Many analysts say significant economic strides made by Russia in recent years have prompted President Vladimir Putin to try to reassert his country as a world power. But experts also say that Mr. Putin’s foreign policy has changed Russia’s relationship with the West.
Russia has done remarkably well since Vladimir Putin took over presidential powers from his predecessor Boris Yeltsin in 1999. Russia’s economy, which just a few years ago was smaller than Portugal’s, now ranks sixth in the world and it is expanding at record pace. The country’s growing wealth from energy exports and its large private sector have raised many living standards to levels not seen since before the fall of the Soviet Union 1991.
Under Mr. Putin, who has twice been elected president since 2000, Russia has paid off its debt to the World Bank and other international financial institutions. And it has hundreds of billions of dollars in monetary reserves, which are now being invested at home and abroad.
Keith Crane of the RAND Corporation, a private research center in Washington, says Russia’s economic success story rivals China’s.
“China has been growing close to nine-to-ten percent per year. The Russian economy has averaged 6.4 percent per year. But people fail to understand the ruble has appreciated [in value] so strongly that in dollar terms, the economy has been growing by 25 percent per year. The size of the private sector in Russia is substantially larger than it is in China and it is really what’s driving economic growth,” says Crane.
Many analysts note that the country’s economic performance has boosted Russia’s ambitions to reassert itself as a great power.
Georgetown University, political scientist Angela Stent says Mr. Putin believes that Russia signed many agreements with the West in the 1990s when it was weak, and now he wants to revise them and enter into a different relationship with the West.
“I think they feel that they allowed communism to collapse and allowed the Soviet Union to collapse, but that the West never really gave them in return respect for that,“ says Stent. "They want to be treated as an equal and they want their views to count as much as those of the United States or the European Union. And hence you see Mr. Putin saying, ‘We are not going to be as compliant as we were in the 1990s and we have the right to pursue our own interests,’” according to Stent.
Wary of Western Influence
She points to President Putin’s criticism of Western and NATO enlargement into Russia’s traditional sphere of influence in the Baltics, Central Asia and the Caucasus. Mr. Putin, they say, also thinks the U.S. is ungrateful for Russia’s help in toppling Afghanistan’s ruling Taliban regime.
The Kremlin has now taken opposing views on issues important to many in the West such as using military force, if necessary, to curb Iran’s nuclear arms ambitions.
After objecting to U.S. plans to station anti-missile batteries in Eastern Europe to shield Europe from a rogue state or terrorist attack, President Putin threatened to withdraw from the 1987 Intermediate Nuclear Forces Treaty, which removed U.S. and Soviet medium-range nuclear missiles from Europe. And he says Moscow might pullout from the 1990 Conventional Forces in Europe Treaty.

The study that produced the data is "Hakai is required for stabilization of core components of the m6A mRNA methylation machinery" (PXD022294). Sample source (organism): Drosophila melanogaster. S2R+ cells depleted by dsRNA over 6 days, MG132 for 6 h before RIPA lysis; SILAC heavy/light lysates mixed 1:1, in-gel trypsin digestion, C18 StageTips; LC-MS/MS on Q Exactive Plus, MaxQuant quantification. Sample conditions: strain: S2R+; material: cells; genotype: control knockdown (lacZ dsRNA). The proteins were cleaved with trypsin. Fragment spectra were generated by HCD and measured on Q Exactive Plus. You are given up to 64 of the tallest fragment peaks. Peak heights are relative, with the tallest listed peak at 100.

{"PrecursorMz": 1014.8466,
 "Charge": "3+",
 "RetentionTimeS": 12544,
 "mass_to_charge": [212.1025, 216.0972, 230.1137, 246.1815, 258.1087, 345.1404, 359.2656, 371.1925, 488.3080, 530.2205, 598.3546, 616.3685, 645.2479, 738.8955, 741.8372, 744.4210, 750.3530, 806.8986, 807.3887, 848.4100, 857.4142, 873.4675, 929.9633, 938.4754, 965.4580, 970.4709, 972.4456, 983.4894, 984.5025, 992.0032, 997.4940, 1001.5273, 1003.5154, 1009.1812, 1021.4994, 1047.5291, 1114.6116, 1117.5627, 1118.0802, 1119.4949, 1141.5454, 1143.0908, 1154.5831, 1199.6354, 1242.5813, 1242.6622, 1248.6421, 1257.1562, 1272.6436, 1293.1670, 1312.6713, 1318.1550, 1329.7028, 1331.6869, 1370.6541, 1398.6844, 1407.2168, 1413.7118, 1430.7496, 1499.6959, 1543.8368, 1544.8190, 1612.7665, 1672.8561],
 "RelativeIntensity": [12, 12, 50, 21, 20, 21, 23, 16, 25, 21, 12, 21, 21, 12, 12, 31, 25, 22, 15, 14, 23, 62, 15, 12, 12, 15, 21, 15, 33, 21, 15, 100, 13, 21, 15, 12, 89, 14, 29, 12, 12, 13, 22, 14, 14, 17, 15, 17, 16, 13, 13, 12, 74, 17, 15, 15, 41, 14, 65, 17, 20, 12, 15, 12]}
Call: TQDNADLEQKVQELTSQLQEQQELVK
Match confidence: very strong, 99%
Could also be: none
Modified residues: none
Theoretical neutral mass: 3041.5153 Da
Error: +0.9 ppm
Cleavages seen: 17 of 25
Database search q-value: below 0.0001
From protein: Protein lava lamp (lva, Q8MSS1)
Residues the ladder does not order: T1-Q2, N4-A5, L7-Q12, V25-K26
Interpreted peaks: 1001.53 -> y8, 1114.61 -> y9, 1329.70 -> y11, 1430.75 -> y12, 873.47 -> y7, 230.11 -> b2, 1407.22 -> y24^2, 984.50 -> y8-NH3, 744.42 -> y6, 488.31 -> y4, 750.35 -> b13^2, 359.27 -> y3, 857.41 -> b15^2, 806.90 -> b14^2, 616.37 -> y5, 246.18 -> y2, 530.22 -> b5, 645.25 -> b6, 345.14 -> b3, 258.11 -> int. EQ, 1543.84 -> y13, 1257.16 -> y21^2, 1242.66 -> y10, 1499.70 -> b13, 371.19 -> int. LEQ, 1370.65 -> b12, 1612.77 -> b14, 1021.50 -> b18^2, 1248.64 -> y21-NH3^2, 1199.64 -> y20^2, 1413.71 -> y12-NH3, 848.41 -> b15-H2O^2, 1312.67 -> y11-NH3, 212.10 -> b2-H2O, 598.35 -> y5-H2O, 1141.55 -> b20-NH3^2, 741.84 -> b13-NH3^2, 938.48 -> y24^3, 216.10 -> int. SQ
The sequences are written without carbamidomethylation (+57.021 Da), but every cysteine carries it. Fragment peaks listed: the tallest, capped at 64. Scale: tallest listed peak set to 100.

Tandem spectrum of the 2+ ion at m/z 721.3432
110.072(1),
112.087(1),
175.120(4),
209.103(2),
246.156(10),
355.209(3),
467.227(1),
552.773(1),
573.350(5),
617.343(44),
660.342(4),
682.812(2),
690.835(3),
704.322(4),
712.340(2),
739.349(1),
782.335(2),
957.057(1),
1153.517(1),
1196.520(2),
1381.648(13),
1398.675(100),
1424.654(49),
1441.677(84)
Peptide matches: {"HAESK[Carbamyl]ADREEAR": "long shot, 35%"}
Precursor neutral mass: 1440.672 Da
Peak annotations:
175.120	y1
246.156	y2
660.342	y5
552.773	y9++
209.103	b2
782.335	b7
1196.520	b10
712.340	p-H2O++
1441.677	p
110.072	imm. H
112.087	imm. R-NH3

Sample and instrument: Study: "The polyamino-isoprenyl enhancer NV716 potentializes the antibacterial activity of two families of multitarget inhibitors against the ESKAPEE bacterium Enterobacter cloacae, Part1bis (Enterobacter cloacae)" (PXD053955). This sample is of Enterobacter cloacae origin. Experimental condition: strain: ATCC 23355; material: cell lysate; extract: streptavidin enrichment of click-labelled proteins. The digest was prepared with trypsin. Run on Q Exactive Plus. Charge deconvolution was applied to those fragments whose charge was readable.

Stephen Sestanovich of the Council on Foreign Relations says Mr. Putin’s foreign policy has contributed to his popularity at home. “He has rested his legitimacy and his whole claim to be a great Russian leader on having increased Russia’s power and on the claim that he doesn’t just accept what other countries offer, but he tries to drive a hard bargain for Russia. He wants to pitch himself in public as somebody who is even belligerently pursuing Russia’s interests as he sees them,” contends Sestanovich.
The RAND Corporation’s Keith Crane adds that Mr. Putin has surrounded himself with former Committee for State Security, or KGB, officials. “Putin himself comes from this intelligence agency background. I think they are highly suspicious individuals. They see the world in a pretty much zero-sum perspective. And so if another country wins, they interpret that Russia had to lose or if Russia wins someone else loses,” notes Crane.
Analyst Stephen Sestanovich agrees, noting that “President Putin has definitely installed a whole class of like-minded officials throughout the state and state-owned corporations.”
“Part of the KGB ethos was that this was the most meritocratic institution of the Soviet state. This is deeply believed by a lot of the KGB alumni that unlike the unprincipled oligarchs [Russia’s new class of business elites], the cynical opportunistic politicians, the ineffectual intellectuals, these are people who have Russia’s true interests at heart," says Sestanovich. "They are, of course, benefiting enormously in personal terms from the pursuit of Russia’s true interests as they claim to be.”
Sestanovich adds that Russian institutions and business practices are not transparent. “When Western businessmen look at the prospect of dealing with the Russian state and businesses, they are not so sure about what they can count on in the future. Over the past several years, you’ve seen the renegotiation of a lot of energy contracts and that’s raised a new set of questions among Western businessmen as to what will be the fate of their investments in Russia.”
Other experts point out that for Russia and its new leaders, there is no going back to communism. They say that the country is still in transition to democracy and capitalism. But most analysts agree that Russia has become a concern for many in the West.
This story was first broadcast on the English news program,VOA News Now. For other Focus reports click here.